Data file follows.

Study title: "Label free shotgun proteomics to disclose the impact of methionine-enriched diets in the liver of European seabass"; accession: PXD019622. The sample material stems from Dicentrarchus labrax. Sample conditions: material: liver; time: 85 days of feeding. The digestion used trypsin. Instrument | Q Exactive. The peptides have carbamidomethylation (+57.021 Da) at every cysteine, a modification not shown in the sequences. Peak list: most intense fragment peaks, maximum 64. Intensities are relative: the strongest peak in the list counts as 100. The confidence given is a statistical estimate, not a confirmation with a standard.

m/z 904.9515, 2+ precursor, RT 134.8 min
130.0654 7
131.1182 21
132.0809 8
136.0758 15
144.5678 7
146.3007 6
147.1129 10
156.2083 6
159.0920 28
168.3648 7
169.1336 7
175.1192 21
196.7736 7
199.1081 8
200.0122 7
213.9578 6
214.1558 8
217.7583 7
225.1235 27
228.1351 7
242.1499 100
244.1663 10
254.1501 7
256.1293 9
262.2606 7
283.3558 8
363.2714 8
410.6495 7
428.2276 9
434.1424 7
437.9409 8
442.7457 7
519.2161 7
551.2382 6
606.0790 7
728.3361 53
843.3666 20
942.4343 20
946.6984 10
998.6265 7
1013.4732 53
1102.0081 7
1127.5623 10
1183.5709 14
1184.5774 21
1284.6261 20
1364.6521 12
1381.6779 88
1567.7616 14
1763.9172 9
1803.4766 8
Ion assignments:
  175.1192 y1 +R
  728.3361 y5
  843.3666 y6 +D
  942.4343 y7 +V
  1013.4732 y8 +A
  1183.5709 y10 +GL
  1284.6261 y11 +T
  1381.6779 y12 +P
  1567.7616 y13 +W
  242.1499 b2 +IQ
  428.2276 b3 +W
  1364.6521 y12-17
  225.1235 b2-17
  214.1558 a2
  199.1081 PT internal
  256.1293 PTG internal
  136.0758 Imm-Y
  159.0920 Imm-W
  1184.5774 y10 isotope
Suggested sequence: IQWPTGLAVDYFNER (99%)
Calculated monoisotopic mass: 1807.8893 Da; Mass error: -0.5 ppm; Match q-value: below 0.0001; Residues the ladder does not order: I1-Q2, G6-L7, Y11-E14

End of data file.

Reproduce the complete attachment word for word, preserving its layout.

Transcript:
Study title: "Label free shotgun proteomics to disclose the impact of methionine-enriched diets in the liver of European seabass"; accession: PXD019622. The sample material stems from Dicentrarchus labrax. Sample conditions: material: liver; time: 85 days of feeding. The digestion used trypsin. Instrument | Q Exactive. The peptides have carbamidomethylation (+57.021 Da) at every cysteine, a modification not shown in the sequences. Peak list: most intense fragment peaks, maximum 64. Intensities are relative: the strongest peak in the list counts as 100. The confidence given is a statistical estimate, not a confirmation with a standard.

m/z 904.9515, 2+ precursor, RT 134.8 min
130.0654 7
131.1182 21
132.0809 8
136.0758 15
144.5678 7
146.3007 6
147.1129 10
156.2083 6
159.0920 28
168.3648 7
169.1336 7
175.1192 21
196.7736 7
199.1081 8
200.0122 7
213.9578 6
214.1558 8
217.7583 7
225.1235 27
228.1351 7
242.1499 100
244.1663 10
254.1501 7
256.1293 9
262.2606 7
283.3558 8
363.2714 8
410.6495 7
428.2276 9
434.1424 7
437.9409 8
442.7457 7
519.2161 7
551.2382 6
606.0790 7
728.3361 53
843.3666 20
942.4343 20
946.6984 10
998.6265 7
1013.4732 53
1102.0081 7
1127.5623 10
1183.5709 14
1184.5774 21
1284.6261 20
1364.6521 12
1381.6779 88
1567.7616 14
1763.9172 9
1803.4766 8
Ion assignments:
  175.1192 y1 +R
  728.3361 y5
  843.3666 y6 +D
  942.4343 y7 +V
  1013.4732 y8 +A
  1183.5709 y10 +GL
  1284.6261 y11 +T
  1381.6779 y12 +P
  1567.7616 y13 +W
  242.1499 b2 +IQ
  428.2276 b3 +W
  1364.6521 y12-17
  225.1235 b2-17
  214.1558 a2
  199.1081 PT internal
  256.1293 PTG internal
  136.0758 Imm-Y
  159.0920 Imm-W
  1184.5774 y10 isotope
Suggested sequence: IQWPTGLAVDYFNER (99%)
Calculated monoisotopic mass: 1807.8893 Da; Mass error: -0.5 ppm; Match q-value: below 0.0001; Residues the ladder does not order: I1-Q2, G6-L7, Y11-E14